4 steps to an affordable, hassle-free cruise

October 9, 2015

Become a savvy traveler: follow these insider tips when you book a cruise. You'll get treated like a first-class guest and save money— so you can enjoy your holiday time more often!

4 steps to an affordable, hassle-free cruise

1. Stick to one cruise line

  • All cruise lines have loyalty programs, and the more you vacation with one company, the better the perks will get—they could be anything from $100 cruise vouchers, to private cocktail parties or free bottles of wine.
  • In addition, once you prove that you're a loyal customer, many of the big lines will allow you to skip from brand to brand within the same company and still retain your standing in their frequent-cruiser program. For instance, Royal Caribbean and Celebrity are part of the same corporate structure; once you're a return customer at one, ask if you can use your loyalty points on the other line. Chances are, you can.

2. Get a group together

  • Want a free cruise? It's easy. On virtually all major cruise ships, if you can get eight other cabins booked, the ninth one is free. And that one, of course, would be yours.
  • Keep in mind that you don't necessarily need to know the other people in your group. Hang an ad in your church, at the local gym or anywhere people congregate. Maybe you'll get lucky and get a group together. At worst, maybe you'll make a friend or two.

3. Haggle with your travel agent

  • Most people book their cruises either through websites or travel agents. Here's a significant fact that may change the way you book your next cruise: the cruise lines are getting more and more inflexible with their pricing. In the past, cruise lines would quote their prices to travel agents, and the agents would be able to work within a set of parameters. For example, a cruise line would tell a travel agent that a particular cruise should cost between $2,000 and $2,500. Travel agents would be able to negotiate prices with their clients.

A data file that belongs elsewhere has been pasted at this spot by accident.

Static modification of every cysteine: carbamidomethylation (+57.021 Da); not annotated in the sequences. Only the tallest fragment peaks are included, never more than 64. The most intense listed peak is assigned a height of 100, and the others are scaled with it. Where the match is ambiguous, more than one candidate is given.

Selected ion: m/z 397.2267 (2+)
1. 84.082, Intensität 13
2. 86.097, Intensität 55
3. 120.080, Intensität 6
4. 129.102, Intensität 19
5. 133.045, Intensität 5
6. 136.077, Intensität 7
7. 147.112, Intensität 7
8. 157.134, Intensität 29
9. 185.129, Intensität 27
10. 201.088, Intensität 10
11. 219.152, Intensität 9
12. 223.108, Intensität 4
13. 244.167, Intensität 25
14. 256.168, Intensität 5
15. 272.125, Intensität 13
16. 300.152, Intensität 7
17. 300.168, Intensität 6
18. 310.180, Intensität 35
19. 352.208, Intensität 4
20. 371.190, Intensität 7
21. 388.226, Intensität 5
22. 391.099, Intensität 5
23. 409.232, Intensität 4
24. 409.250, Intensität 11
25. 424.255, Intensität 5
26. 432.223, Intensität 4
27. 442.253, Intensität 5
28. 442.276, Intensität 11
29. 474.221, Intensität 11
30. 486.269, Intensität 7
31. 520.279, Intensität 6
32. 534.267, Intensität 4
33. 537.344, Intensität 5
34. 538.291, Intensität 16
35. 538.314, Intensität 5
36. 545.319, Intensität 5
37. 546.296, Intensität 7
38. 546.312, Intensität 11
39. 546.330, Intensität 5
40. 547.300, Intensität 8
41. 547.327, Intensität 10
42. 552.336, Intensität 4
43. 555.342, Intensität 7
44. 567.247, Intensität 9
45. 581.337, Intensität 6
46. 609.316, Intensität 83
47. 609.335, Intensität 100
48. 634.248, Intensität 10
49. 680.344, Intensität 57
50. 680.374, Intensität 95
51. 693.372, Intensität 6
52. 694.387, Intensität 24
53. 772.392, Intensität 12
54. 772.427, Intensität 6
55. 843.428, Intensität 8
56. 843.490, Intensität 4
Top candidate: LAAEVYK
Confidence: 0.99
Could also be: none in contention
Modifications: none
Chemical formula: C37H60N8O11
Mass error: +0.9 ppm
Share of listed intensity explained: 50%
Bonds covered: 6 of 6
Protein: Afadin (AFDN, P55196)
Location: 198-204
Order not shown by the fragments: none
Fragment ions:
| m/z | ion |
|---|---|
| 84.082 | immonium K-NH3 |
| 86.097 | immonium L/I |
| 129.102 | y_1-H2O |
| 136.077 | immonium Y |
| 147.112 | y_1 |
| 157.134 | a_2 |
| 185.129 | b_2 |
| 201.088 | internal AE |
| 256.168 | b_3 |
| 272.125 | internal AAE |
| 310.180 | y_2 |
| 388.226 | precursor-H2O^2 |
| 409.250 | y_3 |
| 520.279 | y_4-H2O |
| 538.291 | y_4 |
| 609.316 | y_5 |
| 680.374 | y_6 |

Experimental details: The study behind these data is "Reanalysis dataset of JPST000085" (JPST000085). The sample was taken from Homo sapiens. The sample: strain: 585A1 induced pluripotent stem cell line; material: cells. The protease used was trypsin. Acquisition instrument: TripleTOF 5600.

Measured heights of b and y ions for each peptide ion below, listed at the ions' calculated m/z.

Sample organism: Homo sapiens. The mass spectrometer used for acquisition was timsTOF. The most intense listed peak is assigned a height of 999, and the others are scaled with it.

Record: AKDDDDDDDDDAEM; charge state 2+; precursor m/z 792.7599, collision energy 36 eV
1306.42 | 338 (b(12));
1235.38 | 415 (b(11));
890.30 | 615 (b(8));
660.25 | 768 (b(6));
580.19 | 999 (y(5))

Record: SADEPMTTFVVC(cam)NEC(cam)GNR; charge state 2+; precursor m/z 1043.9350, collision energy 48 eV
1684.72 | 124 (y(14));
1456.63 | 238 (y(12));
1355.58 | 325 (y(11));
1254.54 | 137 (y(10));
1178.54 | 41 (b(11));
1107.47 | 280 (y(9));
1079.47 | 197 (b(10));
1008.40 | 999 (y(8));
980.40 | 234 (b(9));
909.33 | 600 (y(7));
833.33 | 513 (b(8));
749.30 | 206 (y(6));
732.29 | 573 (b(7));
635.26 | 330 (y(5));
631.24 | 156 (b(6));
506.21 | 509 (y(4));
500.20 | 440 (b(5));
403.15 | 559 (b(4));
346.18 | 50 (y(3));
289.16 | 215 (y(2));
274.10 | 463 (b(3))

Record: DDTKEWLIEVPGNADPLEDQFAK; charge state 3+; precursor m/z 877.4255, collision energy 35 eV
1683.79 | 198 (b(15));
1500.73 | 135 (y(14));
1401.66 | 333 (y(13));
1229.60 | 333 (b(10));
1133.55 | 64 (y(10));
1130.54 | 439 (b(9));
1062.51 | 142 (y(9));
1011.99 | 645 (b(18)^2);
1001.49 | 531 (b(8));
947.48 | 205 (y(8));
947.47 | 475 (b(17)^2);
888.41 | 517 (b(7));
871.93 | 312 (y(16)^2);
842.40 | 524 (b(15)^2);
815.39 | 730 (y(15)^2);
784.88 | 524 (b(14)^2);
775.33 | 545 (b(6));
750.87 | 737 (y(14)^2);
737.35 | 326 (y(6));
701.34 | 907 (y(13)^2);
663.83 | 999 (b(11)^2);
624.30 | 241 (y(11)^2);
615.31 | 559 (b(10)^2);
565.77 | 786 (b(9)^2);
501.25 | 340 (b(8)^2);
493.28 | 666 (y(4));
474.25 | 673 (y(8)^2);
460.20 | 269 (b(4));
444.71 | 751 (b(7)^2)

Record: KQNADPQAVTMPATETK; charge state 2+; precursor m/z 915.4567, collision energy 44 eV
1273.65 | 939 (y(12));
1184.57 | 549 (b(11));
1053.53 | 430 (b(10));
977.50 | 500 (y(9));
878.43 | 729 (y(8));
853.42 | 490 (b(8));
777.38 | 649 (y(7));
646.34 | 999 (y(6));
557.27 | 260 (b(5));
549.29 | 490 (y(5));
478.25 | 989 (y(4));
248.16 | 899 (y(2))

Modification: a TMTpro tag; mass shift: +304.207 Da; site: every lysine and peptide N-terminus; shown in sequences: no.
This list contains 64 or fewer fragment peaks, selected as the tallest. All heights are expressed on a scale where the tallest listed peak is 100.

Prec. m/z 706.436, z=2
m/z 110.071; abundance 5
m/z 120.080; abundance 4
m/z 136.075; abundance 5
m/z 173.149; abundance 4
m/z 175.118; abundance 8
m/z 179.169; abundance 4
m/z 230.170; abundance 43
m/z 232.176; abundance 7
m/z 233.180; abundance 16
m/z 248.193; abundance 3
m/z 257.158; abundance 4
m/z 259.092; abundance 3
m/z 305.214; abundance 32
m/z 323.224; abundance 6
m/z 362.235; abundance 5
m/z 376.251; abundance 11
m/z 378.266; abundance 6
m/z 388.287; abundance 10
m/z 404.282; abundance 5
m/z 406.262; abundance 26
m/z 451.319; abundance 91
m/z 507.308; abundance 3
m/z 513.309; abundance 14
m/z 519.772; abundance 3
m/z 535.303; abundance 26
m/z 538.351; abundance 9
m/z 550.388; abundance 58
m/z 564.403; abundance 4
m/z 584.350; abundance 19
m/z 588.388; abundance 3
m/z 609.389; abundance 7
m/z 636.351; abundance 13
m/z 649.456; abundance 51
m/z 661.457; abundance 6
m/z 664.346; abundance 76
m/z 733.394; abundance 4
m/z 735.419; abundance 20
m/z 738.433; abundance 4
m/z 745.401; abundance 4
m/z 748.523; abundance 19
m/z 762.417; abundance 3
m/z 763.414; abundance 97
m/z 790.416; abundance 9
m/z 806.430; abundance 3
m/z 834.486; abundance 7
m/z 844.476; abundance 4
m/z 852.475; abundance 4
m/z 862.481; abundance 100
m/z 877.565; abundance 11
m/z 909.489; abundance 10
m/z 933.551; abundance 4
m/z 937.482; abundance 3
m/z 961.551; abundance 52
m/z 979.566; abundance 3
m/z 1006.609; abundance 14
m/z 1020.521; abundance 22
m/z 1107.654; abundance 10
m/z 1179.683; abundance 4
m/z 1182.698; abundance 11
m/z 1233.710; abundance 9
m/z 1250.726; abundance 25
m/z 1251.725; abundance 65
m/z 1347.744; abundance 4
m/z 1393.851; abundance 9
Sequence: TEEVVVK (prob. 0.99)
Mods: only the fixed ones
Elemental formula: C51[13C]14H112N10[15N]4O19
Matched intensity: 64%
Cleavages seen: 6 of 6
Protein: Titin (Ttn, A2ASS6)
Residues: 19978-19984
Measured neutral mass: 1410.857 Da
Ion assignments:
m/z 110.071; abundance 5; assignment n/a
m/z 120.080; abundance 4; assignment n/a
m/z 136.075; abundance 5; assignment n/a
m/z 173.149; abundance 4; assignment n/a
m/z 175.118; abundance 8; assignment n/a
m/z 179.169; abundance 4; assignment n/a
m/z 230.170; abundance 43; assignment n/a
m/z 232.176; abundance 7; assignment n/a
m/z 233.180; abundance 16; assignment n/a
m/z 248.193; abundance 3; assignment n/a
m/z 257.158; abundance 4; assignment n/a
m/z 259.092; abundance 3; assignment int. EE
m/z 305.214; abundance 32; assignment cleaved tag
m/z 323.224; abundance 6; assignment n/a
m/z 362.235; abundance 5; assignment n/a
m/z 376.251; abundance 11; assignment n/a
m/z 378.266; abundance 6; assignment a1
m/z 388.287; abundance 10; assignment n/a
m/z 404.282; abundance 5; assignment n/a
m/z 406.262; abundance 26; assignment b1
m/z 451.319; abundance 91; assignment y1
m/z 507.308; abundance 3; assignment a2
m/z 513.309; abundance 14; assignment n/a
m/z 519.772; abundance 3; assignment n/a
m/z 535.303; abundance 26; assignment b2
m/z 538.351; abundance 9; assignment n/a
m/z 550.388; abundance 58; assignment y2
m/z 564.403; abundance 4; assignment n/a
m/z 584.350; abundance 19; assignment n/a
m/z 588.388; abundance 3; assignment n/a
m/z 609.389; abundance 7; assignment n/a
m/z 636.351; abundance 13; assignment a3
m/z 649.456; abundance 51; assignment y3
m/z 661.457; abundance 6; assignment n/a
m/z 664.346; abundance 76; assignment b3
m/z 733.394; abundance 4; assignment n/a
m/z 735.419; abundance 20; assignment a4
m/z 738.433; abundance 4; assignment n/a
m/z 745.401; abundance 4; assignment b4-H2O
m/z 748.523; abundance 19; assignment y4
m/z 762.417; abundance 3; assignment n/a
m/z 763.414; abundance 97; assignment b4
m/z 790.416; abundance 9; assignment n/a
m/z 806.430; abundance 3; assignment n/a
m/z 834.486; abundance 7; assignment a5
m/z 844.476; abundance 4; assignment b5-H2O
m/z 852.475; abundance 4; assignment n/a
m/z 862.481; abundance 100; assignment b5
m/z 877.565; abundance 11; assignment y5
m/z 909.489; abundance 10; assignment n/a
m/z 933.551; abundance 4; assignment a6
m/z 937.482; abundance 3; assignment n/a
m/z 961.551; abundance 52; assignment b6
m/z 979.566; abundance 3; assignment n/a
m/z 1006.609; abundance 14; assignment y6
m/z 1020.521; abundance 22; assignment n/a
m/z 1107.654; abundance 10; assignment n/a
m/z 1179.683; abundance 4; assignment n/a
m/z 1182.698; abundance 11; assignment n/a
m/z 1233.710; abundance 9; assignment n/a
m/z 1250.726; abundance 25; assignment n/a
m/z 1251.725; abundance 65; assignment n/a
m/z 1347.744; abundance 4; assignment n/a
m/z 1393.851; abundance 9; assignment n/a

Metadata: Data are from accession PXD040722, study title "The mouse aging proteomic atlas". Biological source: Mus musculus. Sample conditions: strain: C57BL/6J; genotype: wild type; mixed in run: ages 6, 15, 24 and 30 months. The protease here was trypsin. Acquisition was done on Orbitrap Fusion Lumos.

• Now, cruise lines tell agents exactly how much a cruise costs. Any rebate your travel agent is offering you is coming straight out of her commission. "Cruises don't rebate on their product anymore," says Sheila Gawel, the owner of GalaxSea Cruises and Travel in Toms River, New Jersey. "They believe they have a good product, and they choose a price and stick with it.
  • "What does this mean for the cruise consumer? Well, no matter where you go to book your cruise, the price of the cruise will remain constant—it's the commission fees that will change. So while you can't easily negotiate prices with the cruise lines or websites, you can certainly negotiate prices with your travel agent. Commissions on cruises are normally 10 to 20 percent of the price of the cruise; when you speak to your agent, tell him you want a deal, or you'll go home and book the cruise on your computer.

4. If there’s a problem, just tell someone

  • Cruise ships have the best customer service you'll find anywhere in the travel industry, according to one veteran of the business. The reasoning is simple: there is plenty of competition for your cruise dollar, and bad word of mouth can sink a ship.
  • So if you ever find anything not to your liking while on board, be sure to speak up. You will be taken care of. Don't like the people at your table? Speak up. Is your cabin too close to the disco? Dance on over to someone in charge. Any problems you encounter are worth discussing with cruise personnel.
The material on this website is provided for entertainment, informational and educational purposes only and should never act as a substitute to the advice of an applicable professional. Use of this website is subject to our terms of use and privacy policy.
Close menu